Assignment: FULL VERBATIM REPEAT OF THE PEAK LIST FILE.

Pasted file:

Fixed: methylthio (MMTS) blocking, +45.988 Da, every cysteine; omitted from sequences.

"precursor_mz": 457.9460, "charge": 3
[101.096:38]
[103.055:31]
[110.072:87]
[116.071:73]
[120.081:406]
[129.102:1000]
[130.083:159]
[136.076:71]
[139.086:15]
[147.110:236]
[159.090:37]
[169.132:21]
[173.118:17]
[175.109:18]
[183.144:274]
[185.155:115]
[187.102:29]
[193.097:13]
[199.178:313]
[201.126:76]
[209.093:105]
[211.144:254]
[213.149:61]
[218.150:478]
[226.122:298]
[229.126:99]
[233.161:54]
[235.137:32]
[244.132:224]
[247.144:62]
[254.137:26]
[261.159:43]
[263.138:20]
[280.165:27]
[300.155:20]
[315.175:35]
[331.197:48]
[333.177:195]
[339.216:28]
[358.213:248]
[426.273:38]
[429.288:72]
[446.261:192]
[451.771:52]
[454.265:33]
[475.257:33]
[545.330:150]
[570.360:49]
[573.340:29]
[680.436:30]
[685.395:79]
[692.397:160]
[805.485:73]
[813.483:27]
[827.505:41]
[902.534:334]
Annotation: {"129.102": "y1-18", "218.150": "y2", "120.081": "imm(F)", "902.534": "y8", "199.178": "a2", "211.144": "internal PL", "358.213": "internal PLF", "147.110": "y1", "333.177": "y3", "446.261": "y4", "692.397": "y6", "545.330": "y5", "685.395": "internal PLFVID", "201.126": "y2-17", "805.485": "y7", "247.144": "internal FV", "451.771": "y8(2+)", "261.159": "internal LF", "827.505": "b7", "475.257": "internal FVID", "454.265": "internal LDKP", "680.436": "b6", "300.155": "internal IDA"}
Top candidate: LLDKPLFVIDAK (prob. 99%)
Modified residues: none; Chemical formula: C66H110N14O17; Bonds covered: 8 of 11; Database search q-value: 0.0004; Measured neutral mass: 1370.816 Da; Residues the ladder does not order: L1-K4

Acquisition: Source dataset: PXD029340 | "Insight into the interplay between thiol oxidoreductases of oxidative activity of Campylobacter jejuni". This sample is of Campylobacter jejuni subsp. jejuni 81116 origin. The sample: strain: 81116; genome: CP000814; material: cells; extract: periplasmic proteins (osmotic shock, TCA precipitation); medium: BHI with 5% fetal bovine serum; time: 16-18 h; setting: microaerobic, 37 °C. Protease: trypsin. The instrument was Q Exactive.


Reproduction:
Fixed: methylthio (MMTS) blocking, +45.988 Da, every cysteine; omitted from sequences.

"precursor_mz": 457.9460, "charge": 3
[101.096:38]
[103.055:31]
[110.072:87]
[116.071:73]
[120.081:406]
[129.102:1000]
[130.083:159]
[136.076:71]
[139.086:15]
[147.110:236]
[159.090:37]
[169.132:21]
[173.118:17]
[175.109:18]
[183.144:274]
[185.155:115]
[187.102:29]
[193.097:13]
[199.178:313]
[201.126:76]
[209.093:105]
[211.144:254]
[213.149:61]
[218.150:478]
[226.122:298]
[229.126:99]
[233.161:54]
[235.137:32]
[244.132:224]
[247.144:62]
[254.137:26]
[261.159:43]
[263.138:20]
[280.165:27]
[300.155:20]
[315.175:35]
[331.197:48]
[333.177:195]
[339.216:28]
[358.213:248]
[426.273:38]
[429.288:72]
[446.261:192]
[451.771:52]
[454.265:33]
[475.257:33]
[545.330:150]
[570.360:49]
[573.340:29]
[680.436:30]
[685.395:79]
[692.397:160]
[805.485:73]
[813.483:27]
[827.505:41]
[902.534:334]
Annotation: {"129.102": "y1-18", "218.150": "y2", "120.081": "imm(F)", "902.534": "y8", "199.178": "a2", "211.144": "internal PL", "358.213": "internal PLF", "147.110": "y1", "333.177": "y3", "446.261": "y4", "692.397": "y6", "545.330": "y5", "685.395": "internal PLFVID", "201.126": "y2-17", "805.485": "y7", "247.144": "internal FV", "451.771": "y8(2+)", "261.159": "internal LF", "827.505": "b7", "475.257": "internal FVID", "454.265": "internal LDKP", "680.436": "b6", "300.155": "internal IDA"}
Top candidate: LLDKPLFVIDAK (prob. 99%)
Modified residues: none; Chemical formula: C66H110N14O17; Bonds covered: 8 of 11; Database search q-value: 0.0004; Measured neutral mass: 1370.816 Da; Residues the ladder does not order: L1-K4

Acquisition: Source dataset: PXD029340 | "Insight into the interplay between thiol oxidoreductases of oxidative activity of Campylobacter jejuni". This sample is of Campylobacter jejuni subsp. jejuni 81116 origin. The sample: strain: 81116; genome: CP000814; material: cells; extract: periplasmic proteins (osmotic shock, TCA precipitation); medium: BHI with 5% fetal bovine serum; time: 16-18 h; setting: microaerobic, 37 °C. Protease: trypsin. The instrument was Q Exactive.